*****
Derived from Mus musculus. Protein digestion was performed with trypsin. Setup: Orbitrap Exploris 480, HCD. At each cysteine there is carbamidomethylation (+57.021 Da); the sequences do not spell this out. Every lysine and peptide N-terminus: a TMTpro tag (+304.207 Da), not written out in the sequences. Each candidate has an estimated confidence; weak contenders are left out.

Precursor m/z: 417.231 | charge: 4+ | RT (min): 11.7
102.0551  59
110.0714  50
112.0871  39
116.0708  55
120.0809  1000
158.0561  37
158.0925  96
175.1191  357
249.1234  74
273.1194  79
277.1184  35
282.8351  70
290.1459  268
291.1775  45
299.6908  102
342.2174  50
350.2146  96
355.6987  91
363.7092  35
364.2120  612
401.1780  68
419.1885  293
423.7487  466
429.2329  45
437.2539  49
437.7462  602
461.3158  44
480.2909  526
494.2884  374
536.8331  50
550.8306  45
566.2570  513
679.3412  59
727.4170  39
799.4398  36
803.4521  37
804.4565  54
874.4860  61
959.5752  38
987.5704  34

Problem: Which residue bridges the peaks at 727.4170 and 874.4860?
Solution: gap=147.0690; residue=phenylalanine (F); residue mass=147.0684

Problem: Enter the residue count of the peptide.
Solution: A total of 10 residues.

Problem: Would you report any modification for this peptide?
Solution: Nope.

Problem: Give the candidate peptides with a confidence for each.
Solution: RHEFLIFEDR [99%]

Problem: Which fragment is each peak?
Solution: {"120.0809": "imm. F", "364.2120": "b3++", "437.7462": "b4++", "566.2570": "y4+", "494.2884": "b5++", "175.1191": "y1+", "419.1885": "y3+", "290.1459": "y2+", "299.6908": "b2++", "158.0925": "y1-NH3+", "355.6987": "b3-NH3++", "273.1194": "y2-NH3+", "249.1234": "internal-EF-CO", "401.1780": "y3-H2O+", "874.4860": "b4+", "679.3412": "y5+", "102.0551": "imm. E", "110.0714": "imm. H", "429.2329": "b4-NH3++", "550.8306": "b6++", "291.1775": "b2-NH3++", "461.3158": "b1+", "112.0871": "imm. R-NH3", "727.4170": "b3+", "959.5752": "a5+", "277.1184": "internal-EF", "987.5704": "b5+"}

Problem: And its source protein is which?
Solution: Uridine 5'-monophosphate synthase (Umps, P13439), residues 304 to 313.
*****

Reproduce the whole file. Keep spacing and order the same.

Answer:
Derived from Mus musculus. Protein digestion was performed with trypsin. Setup: Orbitrap Exploris 480, HCD. At each cysteine there is carbamidomethylation (+57.021 Da); the sequences do not spell this out. Every lysine and peptide N-terminus: a TMTpro tag (+304.207 Da), not written out in the sequences. Each candidate has an estimated confidence; weak contenders are left out.

Precursor m/z: 417.231 | charge: 4+ | RT (min): 11.7
102.0551  59
110.0714  50
112.0871  39
116.0708  55
120.0809  1000
158.0561  37
158.0925  96
175.1191  357
249.1234  74
273.1194  79
277.1184  35
282.8351  70
290.1459  268
291.1775  45
299.6908  102
342.2174  50
350.2146  96
355.6987  91
363.7092  35
364.2120  612
401.1780  68
419.1885  293
423.7487  466
429.2329  45
437.2539  49
437.7462  602
461.3158  44
480.2909  526
494.2884  374
536.8331  50
550.8306  45
566.2570  513
679.3412  59
727.4170  39
799.4398  36
803.4521  37
804.4565  54
874.4860  61
959.5752  38
987.5704  34

Problem: Which residue bridges the peaks at 727.4170 and 874.4860?
Solution: gap=147.0690; residue=phenylalanine (F); residue mass=147.0684

Problem: Enter the residue count of the peptide.
Solution: A total of 10 residues.

Problem: Would you report any modification for this peptide?
Solution: Nope.

Problem: Give the candidate peptides with a confidence for each.
Solution: RHEFLIFEDR [99%]

Problem: Which fragment is each peak?
Solution: {"120.0809": "imm. F", "364.2120": "b3++", "437.7462": "b4++", "566.2570": "y4+", "494.2884": "b5++", "175.1191": "y1+", "419.1885": "y3+", "290.1459": "y2+", "299.6908": "b2++", "158.0925": "y1-NH3+", "355.6987": "b3-NH3++", "273.1194": "y2-NH3+", "249.1234": "internal-EF-CO", "401.1780": "y3-H2O+", "874.4860": "b4+", "679.3412": "y5+", "102.0551": "imm. E", "110.0714": "imm. H", "429.2329": "b4-NH3++", "550.8306": "b6++", "291.1775": "b2-NH3++", "461.3158": "b1+", "112.0871": "imm. R-NH3", "727.4170": "b3+", "959.5752": "a5+", "277.1184": "internal-EF", "987.5704": "b5+"}

Problem: And its source protein is which?
Solution: Uridine 5'-monophosphate synthase (Umps, P13439), residues 304 to 313.